I hope that Joshua Pearce’s Nuclear cannibals is wrong. His conclusions are very different from the MIT study “The future of Nuclear Power“. A full life-cycle analysis is required to correctly assess any proposed energy supply chain – that is evidently what Pearce has undertaken, though I don’t know the details.
I’ve found the peer-reviewed paper upon which this short summary is based: “Thermodynamic limitations to nuclear energy deployment as a greenhouse gas mitigation technology“. But I’m not willing [yet] to pay EU 30.00 to purchase the paper. I’ll be looking for reviews and commentary on the paper.
Nuclear energy production must increase by more than 10 percent each year from 2010 to 2050 to meet all future energy demands and replace fossil fuels, but this is an unsustainable prospect. According to a report published in Inderscience’s International Journal of Nuclear Governance, Economy and Ecology such a large growth rate will require a major improvement in nuclear power efficiency otherwise each new power plant will simply cannibalize the energy produced by earlier nuclear power plants.
Physicist Joshua Pearce of Clarion University of Pennsylvania has attempted to balance the nuclear books and finds the bottom line simply does not add up. There are several problems that he says cannot be overcome if the nuclear power option is taken in preference to renewable energy sources.
For example, the energy input required from mining and processing uranium ore to its use in a power plant that costs huge amounts of energy to build and operate cannot be offset by power production in a high growth scenario. There are also growth limits set by the grade of uranium ore. “The limit of uranium ore grade to offset greenhouse gas emissions is significantly higher than the purely thermodynamic limit set by the energy payback time,” he explains.
In addition, nuclear power produces a lot of heat as a byproduct and this directly heats the Earth. This is only a relatively small effect, but as energy consumption grows it must be taken into consideration when balancing the energy equation.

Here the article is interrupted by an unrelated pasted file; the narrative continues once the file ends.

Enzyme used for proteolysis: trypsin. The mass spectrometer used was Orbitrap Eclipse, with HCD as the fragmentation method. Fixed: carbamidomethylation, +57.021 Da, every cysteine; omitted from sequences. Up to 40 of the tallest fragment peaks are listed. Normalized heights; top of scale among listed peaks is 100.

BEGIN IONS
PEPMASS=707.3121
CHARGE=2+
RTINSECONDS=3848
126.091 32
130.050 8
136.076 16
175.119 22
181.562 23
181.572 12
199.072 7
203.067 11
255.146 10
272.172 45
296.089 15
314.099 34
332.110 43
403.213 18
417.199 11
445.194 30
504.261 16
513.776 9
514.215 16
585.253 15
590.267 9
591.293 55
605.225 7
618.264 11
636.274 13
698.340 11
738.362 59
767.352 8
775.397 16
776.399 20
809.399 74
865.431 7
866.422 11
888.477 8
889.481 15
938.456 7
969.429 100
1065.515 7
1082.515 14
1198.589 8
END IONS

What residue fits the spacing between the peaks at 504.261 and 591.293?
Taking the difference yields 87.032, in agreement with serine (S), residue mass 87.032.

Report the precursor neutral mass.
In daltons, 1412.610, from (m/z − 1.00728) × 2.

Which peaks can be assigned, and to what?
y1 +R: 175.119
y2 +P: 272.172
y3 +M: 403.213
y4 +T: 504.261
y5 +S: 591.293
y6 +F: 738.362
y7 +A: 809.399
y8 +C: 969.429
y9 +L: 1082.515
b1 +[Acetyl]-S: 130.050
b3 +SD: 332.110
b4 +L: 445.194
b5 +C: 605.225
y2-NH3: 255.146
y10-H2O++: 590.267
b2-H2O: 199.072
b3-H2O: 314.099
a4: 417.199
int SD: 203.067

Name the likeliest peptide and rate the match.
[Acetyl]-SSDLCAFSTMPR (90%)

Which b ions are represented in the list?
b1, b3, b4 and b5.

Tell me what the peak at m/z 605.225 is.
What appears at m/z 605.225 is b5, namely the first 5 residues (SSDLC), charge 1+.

However, it is the whole-of-life cycle analysis that Pearce has investigated that shows nuclear power is far from the “emission-free panacea” claimed by many of its proponents. Each stage of the nuclear-fuel cycle including power plant construction, mining/milling uranium ores, fuel conversion, enrichment (or de-enrichment of nuclear weapons), fabrication, operation, decommissioning, and for short- and long-term waste disposal contribute to greenhouse gas emissions, he explains.
Nuclear may stack up against the rampant fossil-fuel combustion we see today, but only by a factor of 12. This means that if nuclear power were taken as the major option over the next forty years or so, we would be in no better a position in terms of emissions and reliance on a single major source of energy than we are today given the enormous growth nuclear required over that timescale.
Pearce’s analysis is based on current practice in the United States with regard to the mining and enrichment of ore. He suggests that rather than abandoning nuclear power, efforts should be made to improve its efficiency considerably. First, we could start utilizing only the highest-concentration ores and switch to fuel enrichment based on gas centrifuge technology, which is much more energy-efficient than current gaseous diffusion methods.
Nuclear plants might be used as combined heat and power systems so the “waste” heat is used, rather than allowing them to vent huge quantities of heat to the environment at the end of the electricity generation cycle. Pearce also suggests that we could “down-blend” nuclear weapons stockpiles to produce nuclear power plant fuel.
If in fact there are real thermodynamic limitations on nuclear power, then good policy options are few. There is no other proven, economic and well-understood “carbon-free” power generation option that can be deployed at the required scale.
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